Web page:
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Jim Archer, an old, old Olds fan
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snieckarz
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« Reply #111 on: Apr 13, 2016, 11:17AM »

Here's my story.......Was surfing Craigslist in the Chicagoland area and saw an ad stating "Conn Trombone $250 OBO". There were two pics posted. After some careful zooming in on the engraving on the bell I immediately contacted the seller and offered her the asking price and stated I would be at her house at 1pm Saturday. She took the posting down. Now, here's the gamble. I live in Saint Paul, MN so it was a 5 1/2 hour drive to get to the sellers home. A lot of time to contemplate if I was buying the real thing, or absolute junk.

I arrived at the home and was greeted by the seller. She said that the horn had been sitting in a closet for the last 30 years collecting dust. I looked at the trombone on the table and had to hold back my excitement.........it's an Elkhart-built Conn 88H. Besides for the dust and a few minor dents on the tuning slide, it was in perfect shape! Original lacquer and all! The playability....I haven't touched my Getzen Custom Series in some time. So....this one didn't get away!!!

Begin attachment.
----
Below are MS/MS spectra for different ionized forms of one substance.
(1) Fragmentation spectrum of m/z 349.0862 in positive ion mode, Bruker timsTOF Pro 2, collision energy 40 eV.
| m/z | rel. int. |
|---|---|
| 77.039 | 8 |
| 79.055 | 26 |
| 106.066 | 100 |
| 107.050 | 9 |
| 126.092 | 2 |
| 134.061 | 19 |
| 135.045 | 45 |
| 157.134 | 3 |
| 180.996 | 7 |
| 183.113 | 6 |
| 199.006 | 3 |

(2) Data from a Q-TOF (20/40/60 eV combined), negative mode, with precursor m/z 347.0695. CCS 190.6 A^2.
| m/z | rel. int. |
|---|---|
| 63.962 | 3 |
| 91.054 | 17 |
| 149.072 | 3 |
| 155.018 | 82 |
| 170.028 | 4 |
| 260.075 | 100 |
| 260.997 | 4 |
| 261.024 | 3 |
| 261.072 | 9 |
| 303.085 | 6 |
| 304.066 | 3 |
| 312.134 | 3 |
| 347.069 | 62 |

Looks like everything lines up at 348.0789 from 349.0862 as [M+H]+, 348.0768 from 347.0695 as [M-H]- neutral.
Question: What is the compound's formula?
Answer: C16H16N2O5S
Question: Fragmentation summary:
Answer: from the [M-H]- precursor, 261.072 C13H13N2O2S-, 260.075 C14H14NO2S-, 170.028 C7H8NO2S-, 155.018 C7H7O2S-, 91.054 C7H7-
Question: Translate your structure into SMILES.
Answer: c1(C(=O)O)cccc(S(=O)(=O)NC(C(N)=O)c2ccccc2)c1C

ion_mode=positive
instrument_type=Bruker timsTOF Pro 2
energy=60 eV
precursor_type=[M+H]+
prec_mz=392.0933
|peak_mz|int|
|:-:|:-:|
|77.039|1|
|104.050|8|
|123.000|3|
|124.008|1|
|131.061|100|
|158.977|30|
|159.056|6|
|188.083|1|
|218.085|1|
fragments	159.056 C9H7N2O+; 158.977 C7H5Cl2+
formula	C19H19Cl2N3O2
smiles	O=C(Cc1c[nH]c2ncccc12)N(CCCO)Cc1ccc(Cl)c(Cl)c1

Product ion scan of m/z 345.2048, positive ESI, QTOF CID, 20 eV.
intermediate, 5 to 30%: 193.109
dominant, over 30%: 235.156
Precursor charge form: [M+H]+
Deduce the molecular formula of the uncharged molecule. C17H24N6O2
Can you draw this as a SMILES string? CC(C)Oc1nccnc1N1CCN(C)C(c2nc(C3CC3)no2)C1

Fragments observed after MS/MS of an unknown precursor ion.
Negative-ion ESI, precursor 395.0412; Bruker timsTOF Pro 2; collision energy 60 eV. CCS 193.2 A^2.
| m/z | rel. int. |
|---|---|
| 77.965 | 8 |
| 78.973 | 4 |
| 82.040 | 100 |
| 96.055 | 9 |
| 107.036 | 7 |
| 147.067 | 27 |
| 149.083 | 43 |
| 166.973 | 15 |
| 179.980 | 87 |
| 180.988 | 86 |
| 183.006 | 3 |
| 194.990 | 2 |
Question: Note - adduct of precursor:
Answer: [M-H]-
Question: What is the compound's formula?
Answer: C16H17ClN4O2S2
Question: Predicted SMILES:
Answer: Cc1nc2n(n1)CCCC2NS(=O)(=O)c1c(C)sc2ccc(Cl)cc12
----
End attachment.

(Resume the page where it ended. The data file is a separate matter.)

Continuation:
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Arrowhead99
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« Reply #112 on: Jul 23, 2016, 11:19AM »

A completely refurbished and restored silver plated (w/ gold wash, w/counterweight) Olds Recording trombone I put up on eBay about 2 years ago.
Only ONE person bid on it, and it went for $400. It had a perfect slide and everything. I even included a nice/lavish gator hard case.
What the hell was I thinking. And secondly, why did no one bid on it? Would folks rather dish out $2,000 for a brand new King, Bach (or whatever)? I don't get it....
Anyways, I want my horn back!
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macbone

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« Reply #113 on: Jul 23, 2016, 12:23PM »

Yeesh, I can empathize....thought selling off my nearly-cherry Holton 65 for $350 was bad.  :(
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Tbonedude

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« Reply #114 on: Dec 08, 2016, 04:40PM »

I'll revive a dormant thread and share my experience today.

This morning, a gem popped up on Ebay- a King Flugabone that was in very good shape other than a crunched bell. It was very cheap, and I was looking to buy it for Christmas for myself (in my family, we pick out our gifts). I had to leave for school soon, and I didn't think I had time to buy it before I left. I figured I'd buy it after school.

Shortly after noon, I get the gut feeling that it was purchased already. In study hall, my girlfriend let me check ebay with her phone and my suspicions were confirmed. I'm really kicking myself because I had time to buy it in the morning but didn't figure that out until it was too late and I had to leave.

But I have my eyes on a different instrument now, whose auction ends tomorrow just after school, so we'll see how that goes.